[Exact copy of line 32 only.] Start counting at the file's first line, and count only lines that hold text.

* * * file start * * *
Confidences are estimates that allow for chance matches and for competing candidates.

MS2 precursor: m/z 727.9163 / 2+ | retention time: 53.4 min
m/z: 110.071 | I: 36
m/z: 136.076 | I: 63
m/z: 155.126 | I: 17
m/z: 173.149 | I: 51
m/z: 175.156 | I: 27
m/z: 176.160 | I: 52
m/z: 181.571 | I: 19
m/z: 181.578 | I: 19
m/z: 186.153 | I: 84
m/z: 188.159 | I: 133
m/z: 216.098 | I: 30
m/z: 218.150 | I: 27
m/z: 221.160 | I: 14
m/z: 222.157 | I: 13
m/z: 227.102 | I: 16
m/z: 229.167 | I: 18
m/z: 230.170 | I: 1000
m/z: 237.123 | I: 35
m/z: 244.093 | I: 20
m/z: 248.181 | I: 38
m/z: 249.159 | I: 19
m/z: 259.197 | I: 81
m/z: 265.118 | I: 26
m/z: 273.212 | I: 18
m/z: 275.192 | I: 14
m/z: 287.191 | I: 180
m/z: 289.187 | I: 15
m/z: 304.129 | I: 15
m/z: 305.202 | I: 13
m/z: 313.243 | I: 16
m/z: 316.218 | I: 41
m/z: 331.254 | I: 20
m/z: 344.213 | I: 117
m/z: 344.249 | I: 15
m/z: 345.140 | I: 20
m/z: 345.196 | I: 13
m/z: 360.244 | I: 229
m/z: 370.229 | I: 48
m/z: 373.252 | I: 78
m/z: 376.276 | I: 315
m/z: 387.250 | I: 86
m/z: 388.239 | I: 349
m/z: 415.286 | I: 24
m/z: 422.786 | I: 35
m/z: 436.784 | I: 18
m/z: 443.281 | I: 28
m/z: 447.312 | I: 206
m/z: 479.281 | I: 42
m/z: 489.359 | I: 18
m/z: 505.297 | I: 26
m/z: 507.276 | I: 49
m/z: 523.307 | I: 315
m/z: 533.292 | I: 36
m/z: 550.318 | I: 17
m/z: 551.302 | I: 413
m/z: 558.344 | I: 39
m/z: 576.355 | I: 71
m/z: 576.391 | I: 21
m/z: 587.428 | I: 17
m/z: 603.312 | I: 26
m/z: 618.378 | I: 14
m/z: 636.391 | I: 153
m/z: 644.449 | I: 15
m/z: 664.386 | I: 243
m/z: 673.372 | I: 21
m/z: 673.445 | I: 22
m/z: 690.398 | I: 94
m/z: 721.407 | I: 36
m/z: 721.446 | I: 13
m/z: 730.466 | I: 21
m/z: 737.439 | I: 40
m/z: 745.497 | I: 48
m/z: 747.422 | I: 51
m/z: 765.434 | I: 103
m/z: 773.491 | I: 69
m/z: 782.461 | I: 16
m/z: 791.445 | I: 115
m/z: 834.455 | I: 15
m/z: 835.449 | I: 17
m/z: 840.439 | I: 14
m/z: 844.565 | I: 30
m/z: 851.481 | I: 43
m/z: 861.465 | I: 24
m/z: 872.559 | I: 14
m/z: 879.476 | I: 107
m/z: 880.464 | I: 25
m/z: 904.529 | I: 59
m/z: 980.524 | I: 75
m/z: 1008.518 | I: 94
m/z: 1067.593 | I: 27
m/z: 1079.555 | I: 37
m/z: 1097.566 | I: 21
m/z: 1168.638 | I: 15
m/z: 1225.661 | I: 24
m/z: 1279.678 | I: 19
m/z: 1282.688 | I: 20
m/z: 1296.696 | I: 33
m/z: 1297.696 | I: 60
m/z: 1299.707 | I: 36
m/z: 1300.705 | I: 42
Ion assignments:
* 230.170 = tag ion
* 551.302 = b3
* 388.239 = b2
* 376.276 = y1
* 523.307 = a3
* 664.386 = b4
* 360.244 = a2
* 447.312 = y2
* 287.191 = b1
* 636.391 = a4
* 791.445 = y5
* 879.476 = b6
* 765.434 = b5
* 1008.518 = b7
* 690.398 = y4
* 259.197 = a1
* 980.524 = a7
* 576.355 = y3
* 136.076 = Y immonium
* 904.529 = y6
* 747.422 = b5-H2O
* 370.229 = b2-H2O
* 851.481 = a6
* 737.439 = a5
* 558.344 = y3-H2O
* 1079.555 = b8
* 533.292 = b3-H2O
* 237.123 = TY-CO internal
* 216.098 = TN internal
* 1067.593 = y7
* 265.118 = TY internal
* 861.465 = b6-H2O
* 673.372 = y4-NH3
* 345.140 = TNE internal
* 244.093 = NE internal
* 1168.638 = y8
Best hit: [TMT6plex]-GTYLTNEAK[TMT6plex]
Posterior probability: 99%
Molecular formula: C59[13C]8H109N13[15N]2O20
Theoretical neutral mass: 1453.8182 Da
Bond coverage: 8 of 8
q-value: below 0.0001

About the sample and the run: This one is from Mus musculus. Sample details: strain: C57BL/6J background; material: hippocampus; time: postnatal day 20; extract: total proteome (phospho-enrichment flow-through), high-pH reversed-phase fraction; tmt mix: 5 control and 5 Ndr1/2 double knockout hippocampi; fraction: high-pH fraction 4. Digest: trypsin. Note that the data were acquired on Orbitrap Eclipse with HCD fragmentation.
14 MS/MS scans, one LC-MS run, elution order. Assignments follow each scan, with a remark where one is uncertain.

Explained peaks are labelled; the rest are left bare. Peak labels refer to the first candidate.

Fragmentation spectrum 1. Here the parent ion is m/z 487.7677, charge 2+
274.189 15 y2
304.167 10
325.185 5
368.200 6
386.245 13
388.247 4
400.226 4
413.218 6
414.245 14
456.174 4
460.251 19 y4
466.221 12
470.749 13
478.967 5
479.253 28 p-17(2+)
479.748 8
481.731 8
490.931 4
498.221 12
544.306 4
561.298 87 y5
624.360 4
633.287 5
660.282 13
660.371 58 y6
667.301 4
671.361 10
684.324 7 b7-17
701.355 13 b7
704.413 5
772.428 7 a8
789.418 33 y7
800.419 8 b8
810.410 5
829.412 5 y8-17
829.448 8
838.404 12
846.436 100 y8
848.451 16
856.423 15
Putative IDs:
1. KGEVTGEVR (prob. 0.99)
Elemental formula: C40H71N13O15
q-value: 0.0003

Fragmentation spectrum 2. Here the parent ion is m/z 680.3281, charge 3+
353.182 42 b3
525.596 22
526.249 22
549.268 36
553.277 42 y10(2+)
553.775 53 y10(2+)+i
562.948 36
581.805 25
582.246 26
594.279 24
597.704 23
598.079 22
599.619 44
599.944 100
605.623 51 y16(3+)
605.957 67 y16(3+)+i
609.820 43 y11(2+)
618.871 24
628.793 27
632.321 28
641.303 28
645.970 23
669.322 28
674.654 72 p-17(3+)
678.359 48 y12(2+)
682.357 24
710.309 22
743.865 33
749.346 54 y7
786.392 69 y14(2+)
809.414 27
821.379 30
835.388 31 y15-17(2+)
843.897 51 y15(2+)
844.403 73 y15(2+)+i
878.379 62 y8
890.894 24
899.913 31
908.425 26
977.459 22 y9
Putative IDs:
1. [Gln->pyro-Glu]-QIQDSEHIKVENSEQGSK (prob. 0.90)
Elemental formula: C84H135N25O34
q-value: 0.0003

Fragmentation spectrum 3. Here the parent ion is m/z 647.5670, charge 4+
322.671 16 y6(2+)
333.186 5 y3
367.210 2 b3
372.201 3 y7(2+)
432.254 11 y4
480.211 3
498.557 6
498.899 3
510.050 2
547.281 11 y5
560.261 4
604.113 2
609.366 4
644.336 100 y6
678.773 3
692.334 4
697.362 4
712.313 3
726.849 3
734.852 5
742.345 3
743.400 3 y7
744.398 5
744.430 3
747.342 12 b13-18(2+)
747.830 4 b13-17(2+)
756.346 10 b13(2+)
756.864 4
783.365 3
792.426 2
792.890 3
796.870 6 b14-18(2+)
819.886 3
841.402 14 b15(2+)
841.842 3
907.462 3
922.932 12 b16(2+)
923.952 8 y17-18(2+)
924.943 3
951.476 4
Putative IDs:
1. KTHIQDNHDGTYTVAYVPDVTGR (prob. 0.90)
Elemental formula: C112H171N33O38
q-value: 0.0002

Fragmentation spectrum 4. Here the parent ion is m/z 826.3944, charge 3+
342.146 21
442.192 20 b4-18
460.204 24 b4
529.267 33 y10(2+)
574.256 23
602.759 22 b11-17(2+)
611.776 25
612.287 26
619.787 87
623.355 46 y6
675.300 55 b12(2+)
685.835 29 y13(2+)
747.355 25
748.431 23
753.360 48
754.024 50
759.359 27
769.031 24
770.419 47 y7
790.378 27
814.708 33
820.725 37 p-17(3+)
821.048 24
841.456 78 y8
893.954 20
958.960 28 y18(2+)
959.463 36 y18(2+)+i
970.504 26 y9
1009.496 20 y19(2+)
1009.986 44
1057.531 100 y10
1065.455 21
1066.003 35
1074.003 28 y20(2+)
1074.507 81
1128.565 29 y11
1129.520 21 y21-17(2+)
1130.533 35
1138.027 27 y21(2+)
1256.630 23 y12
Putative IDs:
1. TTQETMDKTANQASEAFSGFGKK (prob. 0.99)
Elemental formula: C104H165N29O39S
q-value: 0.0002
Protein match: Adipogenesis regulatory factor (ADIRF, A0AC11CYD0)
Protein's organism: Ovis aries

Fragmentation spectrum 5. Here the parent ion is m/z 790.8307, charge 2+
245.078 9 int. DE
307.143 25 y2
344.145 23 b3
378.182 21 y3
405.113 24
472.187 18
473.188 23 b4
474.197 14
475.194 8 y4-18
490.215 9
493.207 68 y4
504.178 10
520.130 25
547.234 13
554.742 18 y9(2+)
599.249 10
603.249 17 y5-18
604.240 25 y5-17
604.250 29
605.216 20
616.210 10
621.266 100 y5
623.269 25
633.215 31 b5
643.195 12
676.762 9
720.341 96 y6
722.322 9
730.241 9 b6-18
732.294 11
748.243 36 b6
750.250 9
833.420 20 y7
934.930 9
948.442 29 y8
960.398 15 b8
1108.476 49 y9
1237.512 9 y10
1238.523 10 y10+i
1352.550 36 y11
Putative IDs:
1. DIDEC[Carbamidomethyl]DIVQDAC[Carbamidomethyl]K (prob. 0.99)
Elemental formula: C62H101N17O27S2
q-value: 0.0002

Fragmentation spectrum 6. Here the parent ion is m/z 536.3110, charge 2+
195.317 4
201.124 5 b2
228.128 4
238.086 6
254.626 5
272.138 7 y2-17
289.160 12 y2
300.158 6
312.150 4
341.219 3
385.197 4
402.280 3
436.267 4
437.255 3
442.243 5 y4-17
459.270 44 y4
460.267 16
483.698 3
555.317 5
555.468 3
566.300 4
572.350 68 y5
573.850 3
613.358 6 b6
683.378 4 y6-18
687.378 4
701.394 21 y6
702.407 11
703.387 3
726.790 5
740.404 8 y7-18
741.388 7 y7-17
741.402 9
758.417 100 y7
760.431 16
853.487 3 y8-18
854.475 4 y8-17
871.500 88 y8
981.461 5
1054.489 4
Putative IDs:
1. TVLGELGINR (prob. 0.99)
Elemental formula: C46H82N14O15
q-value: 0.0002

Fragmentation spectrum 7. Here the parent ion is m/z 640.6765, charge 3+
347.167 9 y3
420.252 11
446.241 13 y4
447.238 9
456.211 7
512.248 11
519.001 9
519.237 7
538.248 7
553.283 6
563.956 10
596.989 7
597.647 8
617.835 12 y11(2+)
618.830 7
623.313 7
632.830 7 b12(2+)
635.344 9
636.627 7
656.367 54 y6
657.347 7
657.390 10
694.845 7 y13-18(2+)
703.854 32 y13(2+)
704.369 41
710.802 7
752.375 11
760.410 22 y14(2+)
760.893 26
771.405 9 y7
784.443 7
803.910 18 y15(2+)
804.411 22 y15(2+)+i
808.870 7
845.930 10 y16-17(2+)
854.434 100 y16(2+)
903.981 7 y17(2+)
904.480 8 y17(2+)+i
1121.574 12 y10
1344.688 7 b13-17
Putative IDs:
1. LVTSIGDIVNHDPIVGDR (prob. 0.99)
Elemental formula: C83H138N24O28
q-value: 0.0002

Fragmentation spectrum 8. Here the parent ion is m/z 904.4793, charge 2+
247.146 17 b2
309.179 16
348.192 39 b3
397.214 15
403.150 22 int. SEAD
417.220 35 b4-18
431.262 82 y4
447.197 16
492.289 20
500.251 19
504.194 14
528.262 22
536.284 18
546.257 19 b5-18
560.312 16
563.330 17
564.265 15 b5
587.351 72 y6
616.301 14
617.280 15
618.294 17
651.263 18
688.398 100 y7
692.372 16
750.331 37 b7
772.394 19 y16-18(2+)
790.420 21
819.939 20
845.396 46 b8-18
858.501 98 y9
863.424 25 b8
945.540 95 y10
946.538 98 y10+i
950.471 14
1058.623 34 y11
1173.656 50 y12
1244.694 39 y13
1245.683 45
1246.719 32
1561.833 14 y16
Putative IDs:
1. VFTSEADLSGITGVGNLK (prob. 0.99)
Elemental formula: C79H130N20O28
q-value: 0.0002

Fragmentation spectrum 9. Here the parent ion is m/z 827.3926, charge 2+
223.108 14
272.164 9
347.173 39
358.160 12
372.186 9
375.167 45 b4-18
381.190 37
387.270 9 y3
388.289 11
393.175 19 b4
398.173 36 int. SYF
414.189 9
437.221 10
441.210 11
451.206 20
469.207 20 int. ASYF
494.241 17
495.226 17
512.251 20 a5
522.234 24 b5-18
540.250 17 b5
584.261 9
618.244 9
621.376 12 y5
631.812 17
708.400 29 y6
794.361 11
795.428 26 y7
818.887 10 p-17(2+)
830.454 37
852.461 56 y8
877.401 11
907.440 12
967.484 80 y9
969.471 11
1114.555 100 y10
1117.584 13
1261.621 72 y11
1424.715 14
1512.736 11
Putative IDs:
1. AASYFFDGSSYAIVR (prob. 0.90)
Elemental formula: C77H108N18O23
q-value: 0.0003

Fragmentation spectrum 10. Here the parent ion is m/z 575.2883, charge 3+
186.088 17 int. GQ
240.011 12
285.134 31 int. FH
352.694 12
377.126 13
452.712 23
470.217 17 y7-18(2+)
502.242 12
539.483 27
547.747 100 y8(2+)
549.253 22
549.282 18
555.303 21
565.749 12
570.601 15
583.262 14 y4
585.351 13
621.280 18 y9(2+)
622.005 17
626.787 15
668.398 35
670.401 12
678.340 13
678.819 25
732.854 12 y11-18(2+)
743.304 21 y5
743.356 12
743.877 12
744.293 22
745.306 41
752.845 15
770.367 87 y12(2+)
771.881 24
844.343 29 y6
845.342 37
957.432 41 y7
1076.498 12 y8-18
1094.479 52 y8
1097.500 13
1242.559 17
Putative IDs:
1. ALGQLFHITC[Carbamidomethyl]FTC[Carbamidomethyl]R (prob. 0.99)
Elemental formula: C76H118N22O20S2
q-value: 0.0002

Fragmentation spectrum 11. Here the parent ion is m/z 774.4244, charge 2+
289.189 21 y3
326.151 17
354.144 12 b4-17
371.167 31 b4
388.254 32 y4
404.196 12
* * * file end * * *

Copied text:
m/z: 313.243 | I: 16